also has a rock rail behind the rear fender,
and that’s really cool because that prevents damage
if you drag the rear end through a low spot
in the trail, which we’ve done a couple of times. But it’s also strong enough
that you can put a high lift jack underneath there and
raise the vehicle up enough to change a tire. Because the Wrangler has
such a short rear overhang, it really wasn’t necessary
to go to great lengths to hide the exhaust pipe. But here in the Gladiator,
because of the truck bed, they tuck the muffler
up really high. If you walk around this thing,
you can’t even really see it. And that’s a good thing
because if you can’t see it, neither can the rocks. So right now, I’m in
a Wrangler Unlimited, which is the four-door
Wrangler Rubicon. It’s our long-term test vehicle. And I’m going to go
over this fairly– well, it’s marked
easy, but I think it’s intended for modified vehicles. Let’s see if a stock four-door
Wrangler Unlimited Rubicon can make it. Here we go. Haven’t touched anything yet. Ooh. In my low range. Trying to just pick my
way over these things. Play Operation and
not touch anything. I have to trust that I’m
pointed in the right direction because I can’t see the
course in front of me. I can just feel it. Ooh, I felt it there. I think I touched
just a little bit. Trying to be as gentle
on the throttle as I can. So far, so good. I think I might make
it, but of course that sounds like famous
last words, right? Ooh. I think that was just the
muffler or the tailpipe. Very light touch. That’s a heavier touch,
but nothing too bad. I think I just
ran over a camera. I think it was intentional, too. I think this is almost it. Done. Couple of light touches,
nothing really serious. No damage, I’m sure. Maybe a little paint
left on one of the tubes? But that’s about it. I can actually see pretty well
over the hood of this vehicle. The fenders drop away, and
it’s pretty easy to see. It’s got a good crawl ratio, so
I don’t have to go very fast. I just don’t know when
it’s going to touch. Ooh. That felt important. It’s still touching. Is that anything important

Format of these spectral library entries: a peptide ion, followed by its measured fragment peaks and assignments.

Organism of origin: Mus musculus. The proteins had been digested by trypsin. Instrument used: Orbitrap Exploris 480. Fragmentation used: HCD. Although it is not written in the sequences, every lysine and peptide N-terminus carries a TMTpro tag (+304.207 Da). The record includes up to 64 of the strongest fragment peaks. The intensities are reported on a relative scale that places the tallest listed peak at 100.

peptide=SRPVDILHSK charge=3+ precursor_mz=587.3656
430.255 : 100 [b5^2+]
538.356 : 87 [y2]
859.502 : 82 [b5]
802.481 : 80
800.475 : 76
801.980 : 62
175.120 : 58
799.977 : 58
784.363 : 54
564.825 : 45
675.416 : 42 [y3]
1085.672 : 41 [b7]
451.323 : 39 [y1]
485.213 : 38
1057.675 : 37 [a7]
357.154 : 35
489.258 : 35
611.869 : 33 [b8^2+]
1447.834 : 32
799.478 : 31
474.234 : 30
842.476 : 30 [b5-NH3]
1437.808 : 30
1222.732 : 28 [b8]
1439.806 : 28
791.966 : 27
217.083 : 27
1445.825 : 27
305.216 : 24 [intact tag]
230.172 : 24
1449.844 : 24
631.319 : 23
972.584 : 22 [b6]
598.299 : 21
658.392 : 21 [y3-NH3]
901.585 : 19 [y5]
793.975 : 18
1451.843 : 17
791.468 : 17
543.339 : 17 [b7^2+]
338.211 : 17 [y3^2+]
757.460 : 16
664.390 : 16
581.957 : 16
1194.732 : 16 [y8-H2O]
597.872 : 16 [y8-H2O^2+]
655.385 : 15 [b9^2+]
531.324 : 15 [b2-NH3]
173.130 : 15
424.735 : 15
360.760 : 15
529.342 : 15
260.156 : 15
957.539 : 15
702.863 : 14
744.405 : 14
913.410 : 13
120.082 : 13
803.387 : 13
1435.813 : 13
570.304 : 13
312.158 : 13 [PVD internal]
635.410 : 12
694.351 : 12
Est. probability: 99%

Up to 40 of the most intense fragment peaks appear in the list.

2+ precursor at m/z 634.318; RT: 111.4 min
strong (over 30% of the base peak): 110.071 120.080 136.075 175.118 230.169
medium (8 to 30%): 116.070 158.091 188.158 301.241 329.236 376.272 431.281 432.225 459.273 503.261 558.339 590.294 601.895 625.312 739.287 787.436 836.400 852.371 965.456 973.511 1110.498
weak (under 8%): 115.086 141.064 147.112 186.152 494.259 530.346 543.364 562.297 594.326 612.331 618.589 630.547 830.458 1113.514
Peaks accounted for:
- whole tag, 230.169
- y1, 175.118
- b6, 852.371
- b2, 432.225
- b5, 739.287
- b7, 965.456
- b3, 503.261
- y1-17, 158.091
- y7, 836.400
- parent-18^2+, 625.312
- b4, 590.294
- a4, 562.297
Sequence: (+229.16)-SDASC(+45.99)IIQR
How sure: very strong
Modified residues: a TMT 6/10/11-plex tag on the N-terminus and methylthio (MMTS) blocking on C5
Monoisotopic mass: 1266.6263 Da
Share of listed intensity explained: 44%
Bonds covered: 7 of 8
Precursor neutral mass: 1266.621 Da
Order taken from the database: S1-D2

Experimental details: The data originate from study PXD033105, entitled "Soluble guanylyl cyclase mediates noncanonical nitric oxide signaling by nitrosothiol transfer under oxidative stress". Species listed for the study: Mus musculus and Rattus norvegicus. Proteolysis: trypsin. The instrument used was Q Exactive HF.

sounding underneath there? SPEAKER: Oh, no, that’s just
your frame rail and maybe drive shaft? No, I’m just kidding. It’s just a skip plate. DAN EDMUNDS: Drive shaft? I’m riding the
brakes a little bit to control my speed
because I don’t want to go over one of
these things too quickly. You end up impacting
the surface. Ooh, this is another tight spot. The center’s pretty low. Oh boy. OK. OK. Ooh, ooh, ooh, ooh, ooh, ooh. Another drag. SPEAKER: Yeah. You’re just laying off that
skid plate, but thank goodness it’s there. DAN EDMUNDS: Oh, it’s
just a skid plate. I feel much better. Yeah. Careful. Almost done. Rear bumper. I think I’m away. Wow. I rub-a-dub-dubbed a little
bit more than I thought I might there. I think we found a difference. If you’ll remember, when the
Wrangler Unlimited came out– the four-door– certain
Jeep people were up in arms because it was so long,
and it was a station wagon, and why would Jeep do that? But actually, it opened
up the Wrangler line to a whole lot more
families and other people that just needed four doors. And it’s still really capable. I think the same thing’s
going to happen here with the Gladiator. It’s got four-door cab that
all the truck owners want, and it’s a truck. So I mean if you were a person
who was on the sidelines, you needed a truck
but you wanted a Jeep, here’s your vehicle. Yeah, the Gladiator is a
truck, but it’s still a Jeep, and it does Jeep
things really well. I mean, the more time I spend
in it, the more I like it, and the less I’m concerned
about what I thought might be drawbacks. For more videos like